US Listen: Radio call to control tower raises questions about why jet fuel was dumped over Cudahy
Students Treated for Skin Irritation After Apparent Fuel-Dump From Plane Over School
About 20 students were treated by firefighter Tuesday after a plane that was approaching Los Angeles International Airport dumped fuel over a nearby community. Firefighters responded to an elementary school playground in the 8000 block of Park Avenue in Cudahy, about 15 miles east of LAX. About 20 students complained of skin irritation after the fuel dump, according to the Los Angeles County Fire Department. No one was transported to the hospital. Aerial video showed several ambulances at Park Avenue Elementary School. Details about why the plane dumped fuel were not immediately available. This story uses functionality that may not work in our app.
A Delta Air Lines pilot was roughly five minutes into a flight from Los Angeles International Airport en route to Shanghai on Tuesday when he radioed to the airport control tower that he was having problems with the right engine on the jetliner.
"We have an emergency at this time," the pilot says calmly, according to a recording obtained at LiveATC.net, a website that streams and archives air traffic control audio. "We need to return to LAX for [an] engine compressor stall."
Officials: Jet fuel lands on Los Angeles school playgrounds
CUDAHY, Calif. (AP) — Fuel dumped by an airliner making an emergency return Tuesday to Los Angeles International Airport due to an engine problem fell onto three schools, causing minor irritation to 40 children and adults, officials said. The incident occurred around noon in the Cudahy area of southeastern Los Angeles County, about 13 miles (21 kilometers east of the airport. Los Angeles Unified School District police Sgt. Rudy Perez said 28 students and adults were affected at Park Avenue Elementary and 12 others at 93rd Street Elementary, but none needed to be taken to hospitals.Jordan High was also affected but no one was treated there, he said.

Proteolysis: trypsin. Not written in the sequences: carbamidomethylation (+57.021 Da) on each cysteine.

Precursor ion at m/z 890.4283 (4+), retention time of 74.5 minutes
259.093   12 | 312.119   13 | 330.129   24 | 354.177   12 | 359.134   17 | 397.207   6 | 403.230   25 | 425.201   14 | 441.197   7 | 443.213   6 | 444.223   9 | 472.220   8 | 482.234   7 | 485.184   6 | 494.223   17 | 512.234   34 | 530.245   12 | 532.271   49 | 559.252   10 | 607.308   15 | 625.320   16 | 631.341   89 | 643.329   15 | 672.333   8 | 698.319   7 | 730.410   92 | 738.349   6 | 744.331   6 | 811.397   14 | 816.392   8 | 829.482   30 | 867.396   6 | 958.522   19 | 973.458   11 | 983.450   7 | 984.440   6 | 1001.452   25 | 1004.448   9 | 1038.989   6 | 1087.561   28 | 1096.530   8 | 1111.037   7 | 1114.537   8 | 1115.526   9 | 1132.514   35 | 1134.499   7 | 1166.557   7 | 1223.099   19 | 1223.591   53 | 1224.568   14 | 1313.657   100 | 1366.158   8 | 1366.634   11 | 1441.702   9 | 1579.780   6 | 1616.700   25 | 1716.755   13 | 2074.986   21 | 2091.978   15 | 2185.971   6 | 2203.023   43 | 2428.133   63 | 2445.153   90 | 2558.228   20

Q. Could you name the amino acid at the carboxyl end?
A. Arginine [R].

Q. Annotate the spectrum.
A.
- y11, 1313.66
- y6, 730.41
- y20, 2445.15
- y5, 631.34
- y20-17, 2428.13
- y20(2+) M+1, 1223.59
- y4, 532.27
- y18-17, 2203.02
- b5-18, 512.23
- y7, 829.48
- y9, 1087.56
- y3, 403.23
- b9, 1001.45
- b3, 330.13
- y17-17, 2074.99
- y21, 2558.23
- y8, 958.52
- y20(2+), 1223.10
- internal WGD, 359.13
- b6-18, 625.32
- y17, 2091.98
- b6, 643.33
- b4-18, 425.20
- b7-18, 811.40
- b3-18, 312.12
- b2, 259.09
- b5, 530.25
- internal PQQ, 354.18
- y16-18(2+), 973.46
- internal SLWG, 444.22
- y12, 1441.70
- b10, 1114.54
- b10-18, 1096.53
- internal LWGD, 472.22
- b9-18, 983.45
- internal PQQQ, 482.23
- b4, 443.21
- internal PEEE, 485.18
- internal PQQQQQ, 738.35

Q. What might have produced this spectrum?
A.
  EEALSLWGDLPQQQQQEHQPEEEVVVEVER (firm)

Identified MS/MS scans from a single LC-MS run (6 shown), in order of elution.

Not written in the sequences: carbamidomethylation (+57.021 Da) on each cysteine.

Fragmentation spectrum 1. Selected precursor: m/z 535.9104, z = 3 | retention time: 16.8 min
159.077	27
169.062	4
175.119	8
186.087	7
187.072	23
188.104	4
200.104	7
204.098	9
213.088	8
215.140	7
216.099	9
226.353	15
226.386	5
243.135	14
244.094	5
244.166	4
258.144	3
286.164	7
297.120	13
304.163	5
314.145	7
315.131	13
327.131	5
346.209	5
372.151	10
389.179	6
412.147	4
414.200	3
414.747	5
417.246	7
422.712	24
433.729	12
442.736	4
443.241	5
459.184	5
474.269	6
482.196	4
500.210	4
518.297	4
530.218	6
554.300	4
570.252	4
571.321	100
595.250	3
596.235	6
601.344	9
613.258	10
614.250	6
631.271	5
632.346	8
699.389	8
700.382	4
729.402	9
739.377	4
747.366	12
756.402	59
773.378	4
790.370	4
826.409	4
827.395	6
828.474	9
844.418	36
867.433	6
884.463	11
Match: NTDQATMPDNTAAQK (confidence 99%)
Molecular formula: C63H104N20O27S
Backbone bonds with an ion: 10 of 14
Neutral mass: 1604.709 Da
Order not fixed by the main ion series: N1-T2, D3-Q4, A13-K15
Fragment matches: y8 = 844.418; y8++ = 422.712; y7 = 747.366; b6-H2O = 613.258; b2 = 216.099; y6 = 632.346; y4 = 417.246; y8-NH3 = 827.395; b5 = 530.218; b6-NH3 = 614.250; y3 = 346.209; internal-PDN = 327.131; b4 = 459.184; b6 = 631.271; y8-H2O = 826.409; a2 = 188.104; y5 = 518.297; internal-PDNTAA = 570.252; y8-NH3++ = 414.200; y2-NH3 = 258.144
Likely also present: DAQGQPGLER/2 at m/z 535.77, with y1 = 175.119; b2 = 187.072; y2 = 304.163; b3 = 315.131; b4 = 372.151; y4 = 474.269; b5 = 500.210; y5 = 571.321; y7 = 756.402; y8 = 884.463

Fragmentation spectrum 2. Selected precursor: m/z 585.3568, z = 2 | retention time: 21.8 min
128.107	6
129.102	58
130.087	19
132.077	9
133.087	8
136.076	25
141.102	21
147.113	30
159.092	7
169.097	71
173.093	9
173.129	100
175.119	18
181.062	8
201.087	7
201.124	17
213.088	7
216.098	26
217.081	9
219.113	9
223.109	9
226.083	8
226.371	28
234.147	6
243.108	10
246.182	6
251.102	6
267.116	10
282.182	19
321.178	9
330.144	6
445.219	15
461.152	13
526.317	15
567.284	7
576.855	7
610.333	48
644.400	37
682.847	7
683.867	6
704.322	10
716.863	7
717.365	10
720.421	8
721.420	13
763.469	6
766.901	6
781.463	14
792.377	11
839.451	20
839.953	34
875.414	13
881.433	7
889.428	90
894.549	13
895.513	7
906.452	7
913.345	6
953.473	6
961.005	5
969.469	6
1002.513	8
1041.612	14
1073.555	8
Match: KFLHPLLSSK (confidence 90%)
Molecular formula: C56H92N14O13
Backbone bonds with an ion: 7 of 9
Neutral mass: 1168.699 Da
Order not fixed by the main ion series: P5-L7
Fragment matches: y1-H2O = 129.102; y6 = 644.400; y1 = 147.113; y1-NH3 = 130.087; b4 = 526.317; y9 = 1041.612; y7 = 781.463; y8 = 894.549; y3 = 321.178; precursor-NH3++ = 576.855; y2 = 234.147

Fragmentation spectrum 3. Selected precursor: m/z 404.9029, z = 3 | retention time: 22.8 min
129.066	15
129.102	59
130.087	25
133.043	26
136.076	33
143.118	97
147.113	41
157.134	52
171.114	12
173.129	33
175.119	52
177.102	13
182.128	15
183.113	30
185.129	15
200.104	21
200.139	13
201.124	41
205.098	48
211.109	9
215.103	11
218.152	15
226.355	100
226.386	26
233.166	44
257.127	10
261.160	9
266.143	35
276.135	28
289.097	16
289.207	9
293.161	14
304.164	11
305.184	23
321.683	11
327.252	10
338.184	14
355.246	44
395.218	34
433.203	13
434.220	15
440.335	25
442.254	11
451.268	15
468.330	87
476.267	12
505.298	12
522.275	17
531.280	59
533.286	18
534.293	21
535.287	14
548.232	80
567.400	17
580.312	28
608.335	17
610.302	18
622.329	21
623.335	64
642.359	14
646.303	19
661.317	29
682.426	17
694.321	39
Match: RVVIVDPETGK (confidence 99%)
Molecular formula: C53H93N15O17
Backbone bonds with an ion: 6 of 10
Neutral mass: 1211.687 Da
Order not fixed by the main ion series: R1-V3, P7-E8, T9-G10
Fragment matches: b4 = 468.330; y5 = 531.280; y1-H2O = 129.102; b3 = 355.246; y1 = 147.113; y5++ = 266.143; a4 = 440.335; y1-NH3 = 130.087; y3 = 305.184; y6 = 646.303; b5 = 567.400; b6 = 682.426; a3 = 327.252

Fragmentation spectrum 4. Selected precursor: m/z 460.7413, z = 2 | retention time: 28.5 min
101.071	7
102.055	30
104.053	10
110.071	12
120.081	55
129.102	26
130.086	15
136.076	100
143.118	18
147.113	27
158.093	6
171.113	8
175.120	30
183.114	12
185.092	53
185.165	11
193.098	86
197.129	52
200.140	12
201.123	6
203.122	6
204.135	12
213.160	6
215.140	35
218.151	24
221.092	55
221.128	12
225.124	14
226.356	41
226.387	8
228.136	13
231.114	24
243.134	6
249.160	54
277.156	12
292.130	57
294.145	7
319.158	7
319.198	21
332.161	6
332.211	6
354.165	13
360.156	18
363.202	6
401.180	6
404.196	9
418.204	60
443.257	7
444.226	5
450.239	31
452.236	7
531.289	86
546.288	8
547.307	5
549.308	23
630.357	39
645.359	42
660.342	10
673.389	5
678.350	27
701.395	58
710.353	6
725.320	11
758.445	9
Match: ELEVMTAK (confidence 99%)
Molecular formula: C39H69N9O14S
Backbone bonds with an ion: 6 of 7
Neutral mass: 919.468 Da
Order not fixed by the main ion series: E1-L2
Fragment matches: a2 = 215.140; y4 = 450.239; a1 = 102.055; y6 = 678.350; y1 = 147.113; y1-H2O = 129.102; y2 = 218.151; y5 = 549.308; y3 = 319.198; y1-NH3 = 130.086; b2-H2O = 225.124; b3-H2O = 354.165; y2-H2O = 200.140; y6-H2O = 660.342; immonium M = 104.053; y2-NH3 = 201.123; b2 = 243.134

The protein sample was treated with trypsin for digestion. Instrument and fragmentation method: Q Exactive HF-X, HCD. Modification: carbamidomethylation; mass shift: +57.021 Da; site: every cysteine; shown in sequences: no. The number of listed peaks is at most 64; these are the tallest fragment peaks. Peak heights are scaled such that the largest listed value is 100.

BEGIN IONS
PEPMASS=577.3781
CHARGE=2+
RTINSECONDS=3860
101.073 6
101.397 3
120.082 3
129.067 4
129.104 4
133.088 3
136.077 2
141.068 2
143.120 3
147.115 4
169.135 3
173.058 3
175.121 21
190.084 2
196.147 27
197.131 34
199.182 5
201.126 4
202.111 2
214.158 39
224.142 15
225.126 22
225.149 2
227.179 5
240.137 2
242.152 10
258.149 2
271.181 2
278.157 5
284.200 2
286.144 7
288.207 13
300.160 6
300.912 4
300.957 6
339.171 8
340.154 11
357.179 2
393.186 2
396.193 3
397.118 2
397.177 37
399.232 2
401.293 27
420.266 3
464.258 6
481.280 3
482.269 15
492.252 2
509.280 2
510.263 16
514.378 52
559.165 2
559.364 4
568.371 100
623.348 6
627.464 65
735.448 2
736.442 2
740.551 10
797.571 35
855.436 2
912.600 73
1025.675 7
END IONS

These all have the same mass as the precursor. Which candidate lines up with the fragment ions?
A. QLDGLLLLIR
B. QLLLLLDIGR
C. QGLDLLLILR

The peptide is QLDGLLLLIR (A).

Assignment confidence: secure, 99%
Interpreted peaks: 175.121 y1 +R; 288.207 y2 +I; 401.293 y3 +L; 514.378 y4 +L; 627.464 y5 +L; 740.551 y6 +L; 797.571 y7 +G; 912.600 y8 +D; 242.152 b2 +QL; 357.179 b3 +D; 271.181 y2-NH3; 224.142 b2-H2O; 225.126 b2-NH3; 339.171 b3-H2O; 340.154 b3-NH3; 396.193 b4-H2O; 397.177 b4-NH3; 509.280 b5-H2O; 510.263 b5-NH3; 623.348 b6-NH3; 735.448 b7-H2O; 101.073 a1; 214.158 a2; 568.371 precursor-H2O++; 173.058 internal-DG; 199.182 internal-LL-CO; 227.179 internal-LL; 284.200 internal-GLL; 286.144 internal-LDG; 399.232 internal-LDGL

Less than a minute later, a controller asks whether the pilot needs to return to the airport immediately or needs to "hold to burn fuel." The pilot responds that they've "got it back under control," will slow down, stay out of terrain and turn back to the airport. The controller asks about fuel again.
"OK, so you don't need to hold to dump fuel or anything like that?" he asks the pilot. The pilot responds: "Negative."
Yet less than 20 minutes later the jet, flying at about 2,300 feet,, dousing schoolchildren on the playground and that's been at the center of environmental injustices for decades in Los Angeles County. Dozens of people — — were treated by paramedics, but no one was seriously injured.
Elementary school kids doused as jet dumps fuel before emergency landing at LAX
An airplane returning to Los Angeles International Airport on Tuesday morning dropped jet fuel onto a school playground, dousing several students at Park Avenue Elementary School in Cudahy, officials said. Photo gallery by photo services
Communications between air traffic controllers and the pilot raise questions about why the plane's main operator chose to dump fuel over the residential area minutes before descending into LAX.
During emergency situations, air crews will typically notify air traffic control and indicate they need to dump fuel. The controllers will then direct a plane to the appropriate fuel-dumping area. This did not happen during Tuesday's brief flight, according to officials with the Federal Aviation Administration, which is investigating the incident.
When pilots dump fuel, they typically try to do so above 10,000 feet and over a body of water, such as an ocean, but ideally it should be done at higher elevations so the fuel will turn into mist and dissipate, away from populated areas.
"In this emergency situation, the fuel-dumping procedure did not occur at an optimal altitude that would have allowed the fuel to atomize properly," the FAA said in a statement.
FAA: Delta pilots didn't seek permission before dumping fuel that rained on school kids